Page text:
Ask A Cartographer

How can I give my map an "antique" feel?

May 31 2007 | 5 comments
Categories: Symbology

Hi, I have been asked to produce a map of the movement of the original settlers in KwaZulu-Natal. I thought as an added touch to the final product, it would be best to give the map an "antique" feel. By antique, I mean the fancy,curly north arrow and scale bar, and other little touches only found on the really old maps.

Is there a way in ArcMap to produce a map that looks like that? Would it be possible to download a style from ESRI?

Mapping Center Answer:

Yes, there is a Historical style that you can download from:

You can also download a zipped package of Historical Map Effects resources from our data model web page:

Scroll down and look for:

NACIS 2006 .ttf, .style, .ldb, .bmp, .db, .emf, .txt, and .pdf - zip format, 77888kb (submitted 11/01/2006).

This ZIP file contains a presentation we gave detailing how to achieve some of the historical map effects. It also contains the style that is currently on Mapping Center (the link above). We will be moving this information from the Basemap Data Model Page to the Mapping Center site after the User Conference.

Hope this helps!

Bad Link? posted by Anthony Hewitt on Apr 24 2009 12:58PM
The second link mentioned above takes me to the Base Map Data model and I don't see a link there to "NACIS 2006 .ttf, .style, .ldb, .bmp, .db, .emf, .txt, and .pdf - zip format, 77888kb (submitted 11/01/2006)".
Bad Links? posted by Khalid Akbar on May 24 2011 10:51PM
Both links mentioned above takes me to no where, I don't see a link there to Historical style or

If somebody has them, can he share it?
Links posted by Aileen Buckley on May 25 2011 10:39AM
The first link is still good and works for me. To find the presentation we gave at the 2006 NACIS conference, you can use this link:
Historical format posted by Earl Klug on Jul 28 2014 2:11AM
The file can be found though no FAQ as to how to install the files or objects. as page 2 runs off the pdf. Is there a video that goes along with this.
End of page 2 posted by Aileen Buckley on Jul 28 2014 11:02AM
We don't support the CUNY web site but thanks anyway for pointing out that the text on page two in the notes section got chopped off. Here they are in case this is helpful:

As regards density of information, the symbols add complexity to the map; that is, they increase the amount of detail and information displayed on the map. Pictorial symbols are more complex and have more detail than the more abstract yet simple geometric symbols, such as circles or squares, that are often found on maps. Pictorial symbols also carry meaning that is more immediately understood by the reader since the symbol mimics the feature it represents. “Mimetic symbols are desirable on maps when they are unambiguous and easy to understand” (Robinson, et al. 1995). Mimetic symbols can be used to represent either quantitative or qualitative variation in the attribute being mapped. For example, town symbols can be used to represent either quantitative variation in the amount of population, while using different hill symbols allows the map reader to distinguish among different qualitative types of features, such as mountain ranges, volcanic cones, rolling hills, high peaks, etc.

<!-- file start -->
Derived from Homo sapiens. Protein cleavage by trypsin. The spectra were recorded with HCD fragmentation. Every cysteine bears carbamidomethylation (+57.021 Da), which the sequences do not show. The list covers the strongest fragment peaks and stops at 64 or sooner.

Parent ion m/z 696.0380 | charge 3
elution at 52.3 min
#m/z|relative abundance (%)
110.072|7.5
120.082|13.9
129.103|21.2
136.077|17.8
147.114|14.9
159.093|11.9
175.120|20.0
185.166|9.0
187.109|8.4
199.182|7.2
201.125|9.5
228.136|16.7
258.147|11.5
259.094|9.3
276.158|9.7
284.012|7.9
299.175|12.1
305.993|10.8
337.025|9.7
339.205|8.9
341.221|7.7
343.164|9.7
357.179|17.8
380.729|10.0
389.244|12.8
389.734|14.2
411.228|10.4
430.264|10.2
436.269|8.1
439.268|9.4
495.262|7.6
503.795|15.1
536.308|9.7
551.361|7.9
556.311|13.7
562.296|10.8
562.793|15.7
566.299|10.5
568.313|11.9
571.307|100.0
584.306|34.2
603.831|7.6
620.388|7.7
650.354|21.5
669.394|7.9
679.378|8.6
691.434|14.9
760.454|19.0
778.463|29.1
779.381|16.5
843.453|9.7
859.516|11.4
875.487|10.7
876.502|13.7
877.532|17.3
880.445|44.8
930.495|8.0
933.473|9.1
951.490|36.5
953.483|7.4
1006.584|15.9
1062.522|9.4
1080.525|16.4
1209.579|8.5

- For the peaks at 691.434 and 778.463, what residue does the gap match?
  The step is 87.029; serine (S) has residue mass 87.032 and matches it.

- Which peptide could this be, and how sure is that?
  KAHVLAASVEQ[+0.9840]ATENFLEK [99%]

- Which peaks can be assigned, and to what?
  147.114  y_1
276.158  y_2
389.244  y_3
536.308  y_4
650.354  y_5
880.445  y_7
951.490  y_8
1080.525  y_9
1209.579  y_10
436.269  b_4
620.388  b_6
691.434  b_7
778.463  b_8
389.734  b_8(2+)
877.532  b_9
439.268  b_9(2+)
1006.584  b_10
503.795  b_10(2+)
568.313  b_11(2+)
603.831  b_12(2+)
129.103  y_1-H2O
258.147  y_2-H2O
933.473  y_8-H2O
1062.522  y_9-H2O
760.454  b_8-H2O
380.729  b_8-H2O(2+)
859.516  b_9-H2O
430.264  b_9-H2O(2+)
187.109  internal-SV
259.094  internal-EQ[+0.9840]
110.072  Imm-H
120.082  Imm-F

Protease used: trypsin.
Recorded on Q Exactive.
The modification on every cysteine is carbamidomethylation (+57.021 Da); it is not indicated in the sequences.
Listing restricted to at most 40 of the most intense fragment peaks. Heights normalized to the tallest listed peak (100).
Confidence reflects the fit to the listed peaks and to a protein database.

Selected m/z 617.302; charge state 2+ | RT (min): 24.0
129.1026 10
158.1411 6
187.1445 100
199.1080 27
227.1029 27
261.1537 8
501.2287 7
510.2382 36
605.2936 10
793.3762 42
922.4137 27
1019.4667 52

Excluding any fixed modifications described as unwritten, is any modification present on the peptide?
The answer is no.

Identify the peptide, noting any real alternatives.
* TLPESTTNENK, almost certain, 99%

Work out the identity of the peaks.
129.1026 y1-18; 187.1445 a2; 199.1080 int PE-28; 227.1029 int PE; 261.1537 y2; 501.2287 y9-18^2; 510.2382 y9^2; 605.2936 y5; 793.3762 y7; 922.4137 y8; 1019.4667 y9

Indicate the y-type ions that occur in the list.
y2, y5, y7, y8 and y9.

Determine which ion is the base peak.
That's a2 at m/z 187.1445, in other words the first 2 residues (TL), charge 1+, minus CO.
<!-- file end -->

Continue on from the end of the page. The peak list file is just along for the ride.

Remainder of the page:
We stand in awe of these historic documents knowing that they were drawn by hand and we marvel at the amount of detail and artistry involved. Maybe we also admire being able to achieve the same or similar effects with computers because the precision and power of the computing environment can be used to both deal with the things computers handle best (data management and manipulation) and at the same time they can help with the things human handle best (artistry and creativity). An obvious advantage is that we can use the flexible, repeatable computing power of the software to achieve the results we want without having to spend countless hours on a single product that could not be exactly replicated if hand drawn. In other words, we can learn from history (of maps) to make better maps today.

So, we think it is useful to learn more about the kinds of mapping techniques and symbols used on historic maps. What cartographic effects are evident on the maps? What techniques were used to create them in the past? More importantly, how can they be replicated using modern data and technology? Do the effects actually improve our maps? And can the techniques be used to improve the map production process? We explore these questions in this paper and conclude that some of the techniques are useful to develop for modern day mapping. Some can be replicated, some results are better than others, and some require data manipulations and data processing.

Do they improve our maps and do they improve our map production? We think they do, for a number of reasons: some can be use for challenging black and white map design, some symbols are intuitive and easily understood by the map reader, some create a unique and unusual look that draws the map reader in and keeps her attention, and some add beauty and intrigue to the map. These advantages are further elucidated in the paper. Of course, the effects should be used on the right type of map for the right purpose and the right audience, as with all maps.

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